information on the biology of species and the ecology of habitats found around the coasts and seas of the British Isles

Saddle oyster (Anomia ephippium)

Distribution data supplied by the Ocean Biogeographic Information System (OBIS). To interrogate UK data visit the NBN Atlas.



Anomia ephippium is an irregularly shaped bivalve with a thin shell, found attached to stones and to other bivalve shells. It is approximatelty circular and up to 60 mm in diameter. The right valve is lowemost and adjacent to the substratum, the left valve is uppermost. It attaches to the substratum by byssal threads though a hole in the right valve. The right valve often takes on an impression of the substratum and this is most obvious when an individual has been attached to a scallop. The edge of the left valve is often shaped to fit exactly onto the substratum. The shell is very thin and brittle, usually white with a blue or pink tinge. The left valve has irregular growth lines on its surface although these can be worn off in older individuals.

Recorded distribution in Britain and Ireland

Common on all coasts of Britain and Ireland.

Global distribution



Found from the intertidal to depths of 150 m on rocks , bivalve shells, often scallop shells and algal holdfasts.

Depth range


Identifying features

  • Shell valves unequal. Left valve is convex often overlapping the right valve and has a sculpture of wavy growth lines. The right valve is flat, often taking on the topography of the substratum it is attached to, with a large hole through which the byssum passes for attachment to the substratum.
  • Left valve has three muscle scars in the concavity of the shell.
  • No hinge teeth.
  • Shell white, occasionally with blue or pink tinge.

Additional information

The four species of saddle oysters are easy to recognise as a group but it can be difficult to separate the species. Anomia ephippium is distinguished from other saddle oysters (Anomiidae) by a line of three muscle scars on the inside surface of the convex valve.

Listed by

- none -

Further information sources

Search on:


  1. Gibson, R., Hextall, B. & Rogers, A., 2001. Photographic guide to the sea and seashore life of Britain and north-west Europe. Oxford: Oxford University Press.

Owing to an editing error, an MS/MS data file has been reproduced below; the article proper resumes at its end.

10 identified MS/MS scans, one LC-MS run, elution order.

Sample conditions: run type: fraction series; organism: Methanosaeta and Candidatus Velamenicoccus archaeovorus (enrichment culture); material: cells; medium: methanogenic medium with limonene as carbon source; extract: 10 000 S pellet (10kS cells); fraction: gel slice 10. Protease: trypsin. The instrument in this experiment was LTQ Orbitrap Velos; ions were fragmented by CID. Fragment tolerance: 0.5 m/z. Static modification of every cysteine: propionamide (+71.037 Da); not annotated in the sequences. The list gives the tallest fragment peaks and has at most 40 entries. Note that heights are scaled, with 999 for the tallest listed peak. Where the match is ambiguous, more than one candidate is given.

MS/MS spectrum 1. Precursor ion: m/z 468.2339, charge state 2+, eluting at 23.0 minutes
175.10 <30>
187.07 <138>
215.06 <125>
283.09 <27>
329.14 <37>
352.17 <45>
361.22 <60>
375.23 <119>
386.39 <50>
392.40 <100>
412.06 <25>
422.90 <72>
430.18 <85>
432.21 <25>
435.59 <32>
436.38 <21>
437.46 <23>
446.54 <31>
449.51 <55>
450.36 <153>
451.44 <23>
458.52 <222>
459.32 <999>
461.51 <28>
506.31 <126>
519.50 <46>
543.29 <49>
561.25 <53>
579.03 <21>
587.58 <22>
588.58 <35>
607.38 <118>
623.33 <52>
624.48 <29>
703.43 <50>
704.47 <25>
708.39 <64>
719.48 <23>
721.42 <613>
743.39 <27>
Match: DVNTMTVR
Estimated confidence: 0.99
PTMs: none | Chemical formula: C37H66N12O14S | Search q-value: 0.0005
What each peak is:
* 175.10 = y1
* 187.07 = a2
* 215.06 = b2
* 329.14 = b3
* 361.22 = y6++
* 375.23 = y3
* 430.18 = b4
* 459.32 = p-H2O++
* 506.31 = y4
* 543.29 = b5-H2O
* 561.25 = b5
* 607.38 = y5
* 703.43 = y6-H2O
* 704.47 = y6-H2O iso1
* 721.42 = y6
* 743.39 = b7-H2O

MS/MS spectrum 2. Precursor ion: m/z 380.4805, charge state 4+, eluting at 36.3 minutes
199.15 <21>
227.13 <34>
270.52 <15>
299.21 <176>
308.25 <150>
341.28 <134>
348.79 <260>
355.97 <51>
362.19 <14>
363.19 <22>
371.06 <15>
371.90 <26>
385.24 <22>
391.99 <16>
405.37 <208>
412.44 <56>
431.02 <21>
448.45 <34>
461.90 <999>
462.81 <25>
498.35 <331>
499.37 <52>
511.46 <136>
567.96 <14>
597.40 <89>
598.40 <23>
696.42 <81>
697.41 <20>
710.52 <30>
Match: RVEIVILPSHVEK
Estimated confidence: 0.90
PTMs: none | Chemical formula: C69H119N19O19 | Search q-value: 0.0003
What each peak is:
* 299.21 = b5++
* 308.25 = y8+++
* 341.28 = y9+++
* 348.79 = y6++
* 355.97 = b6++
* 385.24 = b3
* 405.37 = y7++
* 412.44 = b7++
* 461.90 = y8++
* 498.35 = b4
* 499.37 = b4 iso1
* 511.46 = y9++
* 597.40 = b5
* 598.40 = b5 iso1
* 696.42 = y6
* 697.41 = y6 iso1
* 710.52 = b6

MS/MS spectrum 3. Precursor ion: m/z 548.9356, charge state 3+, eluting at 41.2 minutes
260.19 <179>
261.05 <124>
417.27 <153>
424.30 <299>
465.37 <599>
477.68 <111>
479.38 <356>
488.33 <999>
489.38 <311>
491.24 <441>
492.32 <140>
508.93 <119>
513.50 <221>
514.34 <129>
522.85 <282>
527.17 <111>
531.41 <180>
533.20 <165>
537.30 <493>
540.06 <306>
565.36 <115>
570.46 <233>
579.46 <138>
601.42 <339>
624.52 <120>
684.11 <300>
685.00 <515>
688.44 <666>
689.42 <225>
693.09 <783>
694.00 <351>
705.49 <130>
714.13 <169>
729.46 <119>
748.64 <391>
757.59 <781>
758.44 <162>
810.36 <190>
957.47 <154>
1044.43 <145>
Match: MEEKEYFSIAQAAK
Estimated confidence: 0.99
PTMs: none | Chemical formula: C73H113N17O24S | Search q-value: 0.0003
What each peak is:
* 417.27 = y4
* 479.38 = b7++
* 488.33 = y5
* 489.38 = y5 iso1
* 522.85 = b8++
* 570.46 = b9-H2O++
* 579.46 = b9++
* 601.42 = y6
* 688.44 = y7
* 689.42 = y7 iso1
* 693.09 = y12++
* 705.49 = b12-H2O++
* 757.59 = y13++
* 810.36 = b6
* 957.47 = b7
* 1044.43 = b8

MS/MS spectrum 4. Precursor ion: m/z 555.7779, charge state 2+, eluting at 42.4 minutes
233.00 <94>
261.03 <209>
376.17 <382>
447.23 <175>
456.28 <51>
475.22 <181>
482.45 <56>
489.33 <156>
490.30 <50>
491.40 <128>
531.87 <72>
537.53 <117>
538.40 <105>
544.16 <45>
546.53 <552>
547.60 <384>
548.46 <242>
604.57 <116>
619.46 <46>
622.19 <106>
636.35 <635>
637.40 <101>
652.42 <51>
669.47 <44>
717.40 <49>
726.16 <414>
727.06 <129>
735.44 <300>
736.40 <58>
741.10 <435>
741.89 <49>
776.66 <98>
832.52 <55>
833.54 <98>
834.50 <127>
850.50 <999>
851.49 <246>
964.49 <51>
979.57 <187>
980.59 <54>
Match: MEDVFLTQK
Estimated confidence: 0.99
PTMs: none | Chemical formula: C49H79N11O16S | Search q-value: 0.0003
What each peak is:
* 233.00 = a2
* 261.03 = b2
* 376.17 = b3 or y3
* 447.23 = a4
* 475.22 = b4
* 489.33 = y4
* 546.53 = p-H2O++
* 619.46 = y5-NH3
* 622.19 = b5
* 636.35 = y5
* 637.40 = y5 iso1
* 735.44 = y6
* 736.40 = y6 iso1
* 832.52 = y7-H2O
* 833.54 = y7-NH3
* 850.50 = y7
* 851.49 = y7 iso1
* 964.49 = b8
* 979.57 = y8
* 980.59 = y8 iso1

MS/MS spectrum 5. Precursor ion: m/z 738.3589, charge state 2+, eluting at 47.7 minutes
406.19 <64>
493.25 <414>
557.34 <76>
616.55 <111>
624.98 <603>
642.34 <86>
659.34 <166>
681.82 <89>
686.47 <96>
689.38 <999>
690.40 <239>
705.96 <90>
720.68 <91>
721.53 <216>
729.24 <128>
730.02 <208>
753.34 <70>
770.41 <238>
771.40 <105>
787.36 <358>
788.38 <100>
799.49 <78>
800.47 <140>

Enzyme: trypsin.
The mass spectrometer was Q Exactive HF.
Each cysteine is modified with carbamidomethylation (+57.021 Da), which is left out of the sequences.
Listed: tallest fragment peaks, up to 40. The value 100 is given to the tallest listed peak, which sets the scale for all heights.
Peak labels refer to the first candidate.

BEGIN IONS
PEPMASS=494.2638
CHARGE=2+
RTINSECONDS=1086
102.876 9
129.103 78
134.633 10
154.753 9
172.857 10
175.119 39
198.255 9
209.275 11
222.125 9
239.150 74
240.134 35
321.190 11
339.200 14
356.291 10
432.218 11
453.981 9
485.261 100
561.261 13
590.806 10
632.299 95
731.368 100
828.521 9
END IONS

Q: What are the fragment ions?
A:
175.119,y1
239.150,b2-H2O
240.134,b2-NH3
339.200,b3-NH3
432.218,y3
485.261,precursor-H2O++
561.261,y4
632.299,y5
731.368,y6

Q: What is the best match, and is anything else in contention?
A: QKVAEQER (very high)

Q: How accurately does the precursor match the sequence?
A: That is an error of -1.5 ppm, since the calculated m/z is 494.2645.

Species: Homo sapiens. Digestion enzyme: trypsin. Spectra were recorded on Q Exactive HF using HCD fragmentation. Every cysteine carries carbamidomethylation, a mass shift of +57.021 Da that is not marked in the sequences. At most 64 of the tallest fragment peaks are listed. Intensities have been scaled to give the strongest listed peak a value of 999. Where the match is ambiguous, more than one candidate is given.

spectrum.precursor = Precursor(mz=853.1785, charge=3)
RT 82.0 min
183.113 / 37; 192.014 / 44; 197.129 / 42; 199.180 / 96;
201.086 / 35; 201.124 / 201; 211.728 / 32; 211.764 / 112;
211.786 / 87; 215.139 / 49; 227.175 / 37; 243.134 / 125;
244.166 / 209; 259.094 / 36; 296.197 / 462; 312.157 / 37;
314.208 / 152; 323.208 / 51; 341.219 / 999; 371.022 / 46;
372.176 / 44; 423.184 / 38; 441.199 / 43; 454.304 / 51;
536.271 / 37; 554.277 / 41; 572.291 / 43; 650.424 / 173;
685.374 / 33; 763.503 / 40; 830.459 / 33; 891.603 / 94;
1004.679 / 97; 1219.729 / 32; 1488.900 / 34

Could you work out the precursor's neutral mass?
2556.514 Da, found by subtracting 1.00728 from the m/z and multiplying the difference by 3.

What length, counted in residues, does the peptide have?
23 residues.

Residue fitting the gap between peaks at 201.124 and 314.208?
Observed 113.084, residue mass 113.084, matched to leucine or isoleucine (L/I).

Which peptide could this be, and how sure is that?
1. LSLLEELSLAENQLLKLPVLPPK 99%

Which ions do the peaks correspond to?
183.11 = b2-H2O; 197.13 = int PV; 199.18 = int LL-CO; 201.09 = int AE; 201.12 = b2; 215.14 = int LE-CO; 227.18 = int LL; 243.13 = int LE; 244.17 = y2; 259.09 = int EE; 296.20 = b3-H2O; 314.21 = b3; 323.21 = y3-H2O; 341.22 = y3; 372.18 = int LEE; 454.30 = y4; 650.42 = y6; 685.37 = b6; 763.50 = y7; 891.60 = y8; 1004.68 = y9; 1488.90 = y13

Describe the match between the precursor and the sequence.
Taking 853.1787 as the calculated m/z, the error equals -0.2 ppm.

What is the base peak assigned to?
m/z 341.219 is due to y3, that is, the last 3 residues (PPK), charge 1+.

2. Hayward, P., Nelson-Smith, T. & Shields, C. 1996. Collins pocket guide. Sea shore of Britain and northern Europe. London: HarperCollins.

  3. Hayward, P.J. & Ryland, J.S. 1990. The marine fauna of the British Isles and north-west Europe. Oxford: Oxford University Press.

  4. Howson, C.M. & Picton, B.E., 1997. The species directory of the marine fauna and flora of the British Isles and surrounding seas. Belfast: Ulster Museum. [Ulster Museum publication, no. 276.]

  5. National Biodiversity Network (NBN) Atlas website. Available from:  Accessed 01 April 2017

  6. Picton, B.E. & Costello, M.J., 1998. BioMar biotope viewer: a guide to marine habitats, fauna and flora of Britain and Ireland. [CD-ROM] Environmental Sciences Unit, Trinity College, Dublin.

  7. Tebble, N., 1966. British Bivalve Seashells. A Handbook for Identification, 2nd ed. Edinburgh: British Museum (Natural History), Her Majesty's Stationary Office.


This review can be cited as:

Neal, K.J. 2004. Anomia ephippium Saddle oyster. In Tyler-Walters H. and Hiscock K. (eds) Marine Life Information Network: Biology and Sensitivity Key Information Reviews, [on-line]. Plymouth: Marine Biological Association of the United Kingdom. [cited 23-09-2018]. Available from:

Last Updated: 14/06/2004